The following letter, which was undated, came through my letter box on April 9, 2010. Headed HM TREASURY Correspondence & Enquiry Unit, it reads as follows:
Dear A Baron, Thank you for your letter dated 8 March about quantitative easing. As it is not practical for Ministers to respond to all the letters they receive, I have been asked to reply on their behalf. As you mention in your letter, with the Chancellor's authorisation, the Bank of England has undertaken a programme of asset purchases financed by the creation of central bank reserves totalling £200 billion. It is important to stress that the Monetary Policy Committee (MPC) of the Bank of England has operational independence over monetary policy, and pursues an objective of maintaining price stability ‐ as defined by a 2 per cent annual rise in CPI inflation ‐ and, subject to that, to support the Government's economic policy. The severity of the global downturn created strong deflationary pressures on the economy, and having cut Bank Rate to 0.5 per cent, the MPC decided that further action was needed to counter the risk of deflation. Asset purchases financed by the issuance of central bank reserves have allowed the MPC to ease monetary conditions further by raising the quantity of money in circulation at a time when it has not been feasible to reduce further the price of money. The stock of past purchases, together with the low level of Bank Rate, will continute to impart a substantial monetary stimulus to the economy for some time to come. The vast majority of the Bank of England's purchase through the Asset Purchase Facility (APF) have been of government bonds, known in the UK as gilts. Article 104(1) of the Maastricht Treaty forbids EU member states from printing money to finance their deficit. However, the Bank of England has been purchasing gilts in the secondary market. Central banks routinely buy and sell government debt in the secondary market as part of their normal operations in the money markets, and such operations are not deemed to amount to monetary financing under the Maastricht Treaty. Quantitative easing differs from these normal operations only in their scale and the length of time for which the assets are likely to be held. It is important to emphasise that the MPC is undertaking these asset purchases for monetary policy purposes and not for fiscal policy purposes. Crucially, however, the APF has been designed to enable the MPC to withdraw the additional monetary policy stimulus as the medium-term outlook for inflation picks up. Assuming the economy strengthens in line with the Budget forecast, it will be appropriate and necessary to withdraw some of the monetary stimulus in place. The MPC will determine the apppropriate combination of increasing Bank Rate and the sale of assets under the APF. The MPC's flexibility with regard to withdrawing this additional monetary stimulus would be considerably impaired were the newly-created central bank reserves to be used as government spending in the manner in which you suggest. Thank you for your correspondence, and I hope you find this reply helpful.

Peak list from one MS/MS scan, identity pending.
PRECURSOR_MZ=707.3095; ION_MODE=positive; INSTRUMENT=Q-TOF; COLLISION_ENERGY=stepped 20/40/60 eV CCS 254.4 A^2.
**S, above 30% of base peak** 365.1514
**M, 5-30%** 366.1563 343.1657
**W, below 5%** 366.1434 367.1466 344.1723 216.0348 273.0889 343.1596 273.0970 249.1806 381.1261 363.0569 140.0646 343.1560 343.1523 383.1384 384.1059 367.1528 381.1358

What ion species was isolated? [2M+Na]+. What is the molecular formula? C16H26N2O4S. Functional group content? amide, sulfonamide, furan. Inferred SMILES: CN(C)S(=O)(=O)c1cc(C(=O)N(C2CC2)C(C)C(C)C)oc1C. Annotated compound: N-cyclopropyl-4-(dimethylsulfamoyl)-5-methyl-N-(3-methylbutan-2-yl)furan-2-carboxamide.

The letter is signed Richard Curtis
Macroeconomic Coordination and Strategy
Click here for a scan of the above letter in Portable Document Format.
A few comments, taking the last point first, I was rather hoping my – far from revolutionary – suggestion would be helpful rather than finding this fobbing off helpful. I’m sure Mr Curtis means well, and by the same token I’m sure he hasn’t a clue about the real issue here, but he has, unfortunately, raised another one, that is the usurpation of the right of this nation – and of every nation within the misnamed European Union – to control its own destiny, and indeed its own economy. If this treaty had been in force in 1914, Britain would never have been able to fight – and win – the First World War. And don’t for Heaven’s sake mention the Second World War.
That is if Article 104(1) does in fact say that, what it actually says is:
Overdraft facilities or any other type of credit facility with the ECB or with the central banks of the Member States (hereinafter referred to as 'national central banks') in favour of Community institutions or bodies, central governments, regional, local or other public authorities, other bodies governed by public law, or public undertakings of Member States shall be prohibited, as shall the purchase directly from them by the ECB or national central banks of debt instruments.
Which is not quite the same thing. It refers to “debt instruments”, not debt-free money. For the record, the current writer was told many years ago by the late Dr Kitty Little that she had found two paragraphs or clauses (or something) in this treaty which contradicted each other. I believe she said she had written to the Lord Chancellor about it, or some other officer of government. Whatever, there you have it, the European Union has banned debt-free money by law. I leave the reason why to the conspiracy theorists, but we must break this perfidious stranglehold if Britain, freedom, Western Man, and ultimately the human species is to survive. The problems mankind faces today can only be solved if we have a financial system that is our servant rather than our master, and if anything that is physically possible and desirable is made financially possible, and not vice versa. Click here for my reply.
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